Inside, quite a bit remains, including ceramic molds, low-fire glazes, unclaimed finished pottery and other items. And over the next few days, they’ll be setting out more furniture for the taking, too.
The center sold its 11,000-square-foot building to ICON Creative Technologies earlier this year, and is consolidating at its 117 W. Liberty location. Taking a break from packing, ceramics studio manager Suzanne Poulton told us the new studio space at the Liberty Street building is about half the size of the Felch Street property, so they need to unload quite a bit. For anyone interested in picking up some deals, the Felch studios will be open from 1-8 p.m. every day this week.
On a downtown street corner recently, The Chronicle had occasion to witness an informal idea pitch from Hal Davis to Jesse Bernstein, president of the Ann Arbor Area Chamber of Commerce: Busker Week for downtown Ann Arbor – where independent musicians would explicitly be invited to come perform in Ann Arbor’s downtown. Bernstein’s reaction can fairly be described as positive.
But if Bernstein helps Busker Week to join Sonic Lunch on downtown Ann Arbor’s summer musical calendar, it won’t be as president of the chamber. Bernstein told staff at 4 p.m. Tuesday that his last day leading the organization will be June 30, 2009. It ends three year’s of Bernstein’s leadership of the area business organization.
USA Today writes about how the recession is affecting spending habits of the generation now in their 20s. The article quotes economist Richard Curtin, who directs consumer surveys at UM: ”This is the time where a lot of their attitudes are set. The long-term is still in question, but it has the potential to have a big impact and change the views that they’ll have throughout their lives. They’ll be more oriented toward economic security and relationships, more toward savings and less toward spending.” [Source]
Behind a graffiti-covered door, at the end of the alley next to the Michigan Theater and one floor below street level, a handful of entrepreneurs are working at all hours in some pretty unusual office space.
Under the umbrella of TechArb, a coworking space for University of Michigan students, 10 start-up technology companies have set up shop in 30,000 square feet of commercial basement space that has been vacant for years. With 18-foot ceilings, imposing columns and no natural light, there is feeling of total isolation from the hubbub of Liberty Street, just one story up. The seclusion allows the 30 entrepreneurs to focus intensely on building their businesses.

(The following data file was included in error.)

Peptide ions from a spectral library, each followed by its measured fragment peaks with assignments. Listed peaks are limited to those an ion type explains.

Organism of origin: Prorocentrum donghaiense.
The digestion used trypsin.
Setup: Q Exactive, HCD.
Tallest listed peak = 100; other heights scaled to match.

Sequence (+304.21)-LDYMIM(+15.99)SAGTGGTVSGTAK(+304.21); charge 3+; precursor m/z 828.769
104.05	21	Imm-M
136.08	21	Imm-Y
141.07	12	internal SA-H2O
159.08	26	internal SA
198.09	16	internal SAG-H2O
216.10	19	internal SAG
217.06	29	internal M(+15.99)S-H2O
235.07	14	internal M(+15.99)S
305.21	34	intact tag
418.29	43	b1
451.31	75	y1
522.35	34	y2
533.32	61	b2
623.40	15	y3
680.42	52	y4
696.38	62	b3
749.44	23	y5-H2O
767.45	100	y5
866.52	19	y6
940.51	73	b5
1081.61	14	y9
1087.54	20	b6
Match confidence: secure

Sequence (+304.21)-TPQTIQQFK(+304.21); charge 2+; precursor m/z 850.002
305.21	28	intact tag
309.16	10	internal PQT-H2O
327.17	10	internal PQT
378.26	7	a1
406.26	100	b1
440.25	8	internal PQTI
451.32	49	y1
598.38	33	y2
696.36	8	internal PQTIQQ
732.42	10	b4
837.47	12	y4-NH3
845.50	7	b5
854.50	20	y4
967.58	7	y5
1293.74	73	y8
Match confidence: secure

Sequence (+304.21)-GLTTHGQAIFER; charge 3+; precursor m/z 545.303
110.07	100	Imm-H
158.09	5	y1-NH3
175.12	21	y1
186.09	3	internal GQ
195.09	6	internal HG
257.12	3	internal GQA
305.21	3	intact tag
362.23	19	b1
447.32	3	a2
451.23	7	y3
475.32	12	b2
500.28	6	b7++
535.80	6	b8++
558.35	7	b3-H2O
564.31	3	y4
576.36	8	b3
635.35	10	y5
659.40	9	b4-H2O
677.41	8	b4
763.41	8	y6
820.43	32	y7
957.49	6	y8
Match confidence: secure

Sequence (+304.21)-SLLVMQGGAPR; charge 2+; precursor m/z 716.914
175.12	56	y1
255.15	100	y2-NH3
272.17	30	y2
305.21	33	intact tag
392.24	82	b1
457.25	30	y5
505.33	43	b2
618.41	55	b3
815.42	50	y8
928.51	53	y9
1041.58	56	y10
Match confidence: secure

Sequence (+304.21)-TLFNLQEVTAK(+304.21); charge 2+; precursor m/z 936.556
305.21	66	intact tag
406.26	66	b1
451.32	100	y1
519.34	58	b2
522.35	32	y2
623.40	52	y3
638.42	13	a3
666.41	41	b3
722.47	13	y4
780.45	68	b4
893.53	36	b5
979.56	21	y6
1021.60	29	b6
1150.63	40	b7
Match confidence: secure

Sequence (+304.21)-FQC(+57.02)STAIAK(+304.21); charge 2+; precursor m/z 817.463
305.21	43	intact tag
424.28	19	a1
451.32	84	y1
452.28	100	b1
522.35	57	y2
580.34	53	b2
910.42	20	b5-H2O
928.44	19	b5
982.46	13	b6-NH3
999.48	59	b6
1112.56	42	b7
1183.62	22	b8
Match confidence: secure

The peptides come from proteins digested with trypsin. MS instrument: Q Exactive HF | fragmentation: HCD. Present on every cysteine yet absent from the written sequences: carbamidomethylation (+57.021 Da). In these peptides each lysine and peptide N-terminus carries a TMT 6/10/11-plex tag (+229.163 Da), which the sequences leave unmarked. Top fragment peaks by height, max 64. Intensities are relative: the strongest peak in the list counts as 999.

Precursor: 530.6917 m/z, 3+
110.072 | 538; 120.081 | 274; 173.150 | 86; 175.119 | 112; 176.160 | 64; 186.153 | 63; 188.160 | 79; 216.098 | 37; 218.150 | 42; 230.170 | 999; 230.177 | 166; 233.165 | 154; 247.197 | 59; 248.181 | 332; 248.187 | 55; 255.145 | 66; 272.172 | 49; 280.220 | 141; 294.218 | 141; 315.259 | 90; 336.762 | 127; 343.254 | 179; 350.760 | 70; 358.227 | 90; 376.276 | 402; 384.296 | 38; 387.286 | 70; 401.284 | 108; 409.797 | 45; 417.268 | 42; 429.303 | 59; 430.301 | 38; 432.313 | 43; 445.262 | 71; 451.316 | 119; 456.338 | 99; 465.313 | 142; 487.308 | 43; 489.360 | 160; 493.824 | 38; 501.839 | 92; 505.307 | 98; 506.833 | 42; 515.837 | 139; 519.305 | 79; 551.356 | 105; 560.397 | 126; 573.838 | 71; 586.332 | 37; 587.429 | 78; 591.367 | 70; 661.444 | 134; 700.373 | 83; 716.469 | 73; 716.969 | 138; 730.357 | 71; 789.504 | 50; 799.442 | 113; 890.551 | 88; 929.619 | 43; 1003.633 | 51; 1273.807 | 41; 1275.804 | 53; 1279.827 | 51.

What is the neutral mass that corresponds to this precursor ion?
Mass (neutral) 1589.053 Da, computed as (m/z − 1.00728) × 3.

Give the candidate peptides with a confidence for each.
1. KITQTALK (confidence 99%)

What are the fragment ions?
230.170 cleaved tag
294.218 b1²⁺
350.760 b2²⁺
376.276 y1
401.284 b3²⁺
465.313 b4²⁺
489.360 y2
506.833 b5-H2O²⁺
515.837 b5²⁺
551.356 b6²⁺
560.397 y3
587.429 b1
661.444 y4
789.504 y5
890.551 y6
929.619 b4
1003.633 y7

They’re hard at work because the clock is ticking. They’ve got the rent-free space for this summer, and this summer only.
East bound car turning left onto Mulholland, the white SUV behind veers right, into the bike lane and up onto the curb to pass, and is off to downtown. Because waiting for the 8:30 pm traffic to clear on Liberty takes too long? Fellow onlookers speculate on what is making people crazy on a Tuesday night.
One car flies through the stop sign heading west on Liberty, other stopped drivers honk, the next one heading east 15 seconds later brakes ever so lightly and runs it as well.
Slashfood published an interview with Zingerman’s co-founder Ari Weinzweig. Among other things, he talks about how Zingerman’s sets its prices: “You start with what it costs, you calculate freight and then you work out a range, a percentage set for each category and charge somewhere in that. I’d say the public’s perception of profit margins in the food business are way off: People perceive that food business make money like crazy, but it’s generally lower than they think. We could charge 15 to 20 percent more than what we do now, like fast-food companies. If you’re paying $8 for cheese there’s a reasonable assumption that someone’s charging a lot of money for it, but if you go to the farm …
In our report on the June 18, 2009 meeting of the University of Michigan Board of Regents, we incorrectly paraphrased remarks by regent Julia Darlow, who voted against a tuition increase. Her example that a 5.6% increase will contribute only an additional $12.9 million, or less than 1% of the general fund total, referred to the increase for resident undergraduate tuition only. We note the error here, and have corrected it in the original article.
The “peonies are blooming” sign has been taken down from the entrance to the Arb.
Lively throng at Workantile Exchange open house. Lots of chowing down on Vinology noshies.
11:00 a.m. Film Crew in front of Zingerman’s Deli on Detroit and Kingsley. Shooting an ad for the Chamber of Commerce or Visiter’s Bureau. Lots of trucks, equipment and a police blockade near Community High. Smiling Zingernaut taking orders on the sidewalk and assures passers-by that they are open nonetheless.
White paint getting rollered onto the metal fence around the surface parking lot that was formerly a parking structure and will probably in the future be the site of City Apartments, based on the recent extension of the agreement granted by Ann Arbor city council. The fence has also been re-spot-welded since this [previous item].
Parking lot closed for “special event.” Attendant not sure what the event is.